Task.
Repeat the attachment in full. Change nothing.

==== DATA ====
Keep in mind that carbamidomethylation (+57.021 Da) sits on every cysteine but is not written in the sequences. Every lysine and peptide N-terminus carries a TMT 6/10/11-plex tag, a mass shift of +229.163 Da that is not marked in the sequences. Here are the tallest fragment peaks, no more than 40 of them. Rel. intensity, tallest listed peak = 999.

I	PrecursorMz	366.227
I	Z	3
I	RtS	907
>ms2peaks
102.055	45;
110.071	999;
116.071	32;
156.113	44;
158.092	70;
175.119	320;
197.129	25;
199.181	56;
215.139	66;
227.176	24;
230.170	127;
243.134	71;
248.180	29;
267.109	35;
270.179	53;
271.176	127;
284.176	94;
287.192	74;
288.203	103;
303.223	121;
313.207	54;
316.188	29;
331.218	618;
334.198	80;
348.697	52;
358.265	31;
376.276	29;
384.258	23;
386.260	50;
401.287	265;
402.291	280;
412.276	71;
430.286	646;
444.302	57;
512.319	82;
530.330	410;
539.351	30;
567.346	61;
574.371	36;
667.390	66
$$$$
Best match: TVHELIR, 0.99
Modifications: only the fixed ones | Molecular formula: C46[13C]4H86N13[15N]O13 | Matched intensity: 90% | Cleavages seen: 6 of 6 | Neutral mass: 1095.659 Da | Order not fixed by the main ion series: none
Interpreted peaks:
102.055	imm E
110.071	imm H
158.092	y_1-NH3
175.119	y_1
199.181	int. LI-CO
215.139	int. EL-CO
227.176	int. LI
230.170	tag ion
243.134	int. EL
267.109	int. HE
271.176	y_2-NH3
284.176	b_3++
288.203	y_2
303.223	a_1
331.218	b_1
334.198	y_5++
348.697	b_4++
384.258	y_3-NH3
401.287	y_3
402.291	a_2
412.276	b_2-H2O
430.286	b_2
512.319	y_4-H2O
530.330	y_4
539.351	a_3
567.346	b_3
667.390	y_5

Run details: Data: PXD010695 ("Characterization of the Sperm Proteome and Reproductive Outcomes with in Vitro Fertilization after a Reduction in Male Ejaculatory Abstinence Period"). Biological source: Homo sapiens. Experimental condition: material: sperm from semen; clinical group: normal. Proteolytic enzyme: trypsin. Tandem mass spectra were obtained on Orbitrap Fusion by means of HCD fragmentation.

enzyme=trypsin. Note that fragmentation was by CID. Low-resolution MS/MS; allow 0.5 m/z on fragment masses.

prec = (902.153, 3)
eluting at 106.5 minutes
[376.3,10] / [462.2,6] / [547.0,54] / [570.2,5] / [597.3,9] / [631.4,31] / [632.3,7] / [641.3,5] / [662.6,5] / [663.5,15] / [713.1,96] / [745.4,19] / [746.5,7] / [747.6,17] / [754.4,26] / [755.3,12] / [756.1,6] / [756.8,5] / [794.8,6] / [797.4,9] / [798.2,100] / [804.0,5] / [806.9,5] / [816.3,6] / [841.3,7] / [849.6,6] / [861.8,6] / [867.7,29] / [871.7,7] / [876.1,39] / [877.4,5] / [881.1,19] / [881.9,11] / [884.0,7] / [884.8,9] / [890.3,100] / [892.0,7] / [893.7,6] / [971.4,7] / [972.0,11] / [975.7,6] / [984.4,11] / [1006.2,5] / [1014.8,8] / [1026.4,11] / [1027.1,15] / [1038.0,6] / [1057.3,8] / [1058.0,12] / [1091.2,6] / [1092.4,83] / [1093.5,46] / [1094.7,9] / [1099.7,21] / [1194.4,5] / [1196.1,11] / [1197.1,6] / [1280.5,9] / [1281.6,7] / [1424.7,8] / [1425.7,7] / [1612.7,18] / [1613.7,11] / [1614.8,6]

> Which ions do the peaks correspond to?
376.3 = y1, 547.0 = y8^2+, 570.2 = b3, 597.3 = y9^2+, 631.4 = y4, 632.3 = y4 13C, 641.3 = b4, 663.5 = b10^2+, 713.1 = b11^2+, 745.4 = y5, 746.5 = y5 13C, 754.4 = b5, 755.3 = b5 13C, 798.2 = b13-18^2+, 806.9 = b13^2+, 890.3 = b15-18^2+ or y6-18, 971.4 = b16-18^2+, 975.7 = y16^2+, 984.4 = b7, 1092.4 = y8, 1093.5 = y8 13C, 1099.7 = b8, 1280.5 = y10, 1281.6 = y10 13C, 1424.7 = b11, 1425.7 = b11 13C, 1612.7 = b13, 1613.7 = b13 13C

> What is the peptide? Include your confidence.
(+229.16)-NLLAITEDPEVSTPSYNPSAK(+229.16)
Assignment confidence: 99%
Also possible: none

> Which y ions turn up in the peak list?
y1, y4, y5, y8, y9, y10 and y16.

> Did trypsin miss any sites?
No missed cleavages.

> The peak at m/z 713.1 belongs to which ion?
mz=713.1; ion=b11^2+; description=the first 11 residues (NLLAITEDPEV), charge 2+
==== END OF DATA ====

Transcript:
Keep in mind that carbamidomethylation (+57.021 Da) sits on every cysteine but is not written in the sequences. Every lysine and peptide N-terminus carries a TMT 6/10/11-plex tag, a mass shift of +229.163 Da that is not marked in the sequences. Here are the tallest fragment peaks, no more than 40 of them. Rel. intensity, tallest listed peak = 999.

I	PrecursorMz	366.227
I	Z	3
I	RtS	907
>ms2peaks
102.055	45;
110.071	999;
116.071	32;
156.113	44;
158.092	70;
175.119	320;
197.129	25;
199.181	56;
215.139	66;
227.176	24;
230.170	127;
243.134	71;
248.180	29;
267.109	35;
270.179	53;
271.176	127;
284.176	94;
287.192	74;
288.203	103;
303.223	121;
313.207	54;
316.188	29;
331.218	618;
334.198	80;
348.697	52;
358.265	31;
376.276	29;
384.258	23;
386.260	50;
401.287	265;
402.291	280;
412.276	71;
430.286	646;
444.302	57;
512.319	82;
530.330	410;
539.351	30;
567.346	61;
574.371	36;
667.390	66
$$$$
Best match: TVHELIR, 0.99
Modifications: only the fixed ones | Molecular formula: C46[13C]4H86N13[15N]O13 | Matched intensity: 90% | Cleavages seen: 6 of 6 | Neutral mass: 1095.659 Da | Order not fixed by the main ion series: none
Interpreted peaks:
102.055	imm E
110.071	imm H
158.092	y_1-NH3
175.119	y_1
199.181	int. LI-CO
215.139	int. EL-CO
227.176	int. LI
230.170	tag ion
243.134	int. EL
267.109	int. HE
271.176	y_2-NH3
284.176	b_3++
288.203	y_2
303.223	a_1
331.218	b_1
334.198	y_5++
348.697	b_4++
384.258	y_3-NH3
401.287	y_3
402.291	a_2
412.276	b_2-H2O
430.286	b_2
512.319	y_4-H2O
530.330	y_4
539.351	a_3
567.346	b_3
667.390	y_5

Run details: Data: PXD010695 ("Characterization of the Sperm Proteome and Reproductive Outcomes with in Vitro Fertilization after a Reduction in Male Ejaculatory Abstinence Period"). Biological source: Homo sapiens. Experimental condition: material: sperm from semen; clinical group: normal. Proteolytic enzyme: trypsin. Tandem mass spectra were obtained on Orbitrap Fusion by means of HCD fragmentation.

enzyme=trypsin. Note that fragmentation was by CID. Low-resolution MS/MS; allow 0.5 m/z on fragment masses.

prec = (902.153, 3)
eluting at 106.5 minutes
[376.3,10] / [462.2,6] / [547.0,54] / [570.2,5] / [597.3,9] / [631.4,31] / [632.3,7] / [641.3,5] / [662.6,5] / [663.5,15] / [713.1,96] / [745.4,19] / [746.5,7] / [747.6,17] / [754.4,26] / [755.3,12] / [756.1,6] / [756.8,5] / [794.8,6] / [797.4,9] / [798.2,100] / [804.0,5] / [806.9,5] / [816.3,6] / [841.3,7] / [849.6,6] / [861.8,6] / [867.7,29] / [871.7,7] / [876.1,39] / [877.4,5] / [881.1,19] / [881.9,11] / [884.0,7] / [884.8,9] / [890.3,100] / [892.0,7] / [893.7,6] / [971.4,7] / [972.0,11] / [975.7,6] / [984.4,11] / [1006.2,5] / [1014.8,8] / [1026.4,11] / [1027.1,15] / [1038.0,6] / [1057.3,8] / [1058.0,12] / [1091.2,6] / [1092.4,83] / [1093.5,46] / [1094.7,9] / [1099.7,21] / [1194.4,5] / [1196.1,11] / [1197.1,6] / [1280.5,9] / [1281.6,7] / [1424.7,8] / [1425.7,7] / [1612.7,18] / [1613.7,11] / [1614.8,6]

> Which ions do the peaks correspond to?
376.3 = y1, 547.0 = y8^2+, 570.2 = b3, 597.3 = y9^2+, 631.4 = y4, 632.3 = y4 13C, 641.3 = b4, 663.5 = b10^2+, 713.1 = b11^2+, 745.4 = y5, 746.5 = y5 13C, 754.4 = b5, 755.3 = b5 13C, 798.2 = b13-18^2+, 806.9 = b13^2+, 890.3 = b15-18^2+ or y6-18, 971.4 = b16-18^2+, 975.7 = y16^2+, 984.4 = b7, 1092.4 = y8, 1093.5 = y8 13C, 1099.7 = b8, 1280.5 = y10, 1281.6 = y10 13C, 1424.7 = b11, 1425.7 = b11 13C, 1612.7 = b13, 1613.7 = b13 13C

> What is the peptide? Include your confidence.
(+229.16)-NLLAITEDPEVSTPSYNPSAK(+229.16)
Assignment confidence: 99%
Also possible: none

> Which y ions turn up in the peak list?
y1, y4, y5, y8, y9, y10 and y16.

> Did trypsin miss any sites?
No missed cleavages.

> The peak at m/z 713.1 belongs to which ion?
mz=713.1; ion=b11^2+; description=the first 11 residues (NLLAITEDPEV), charge 2+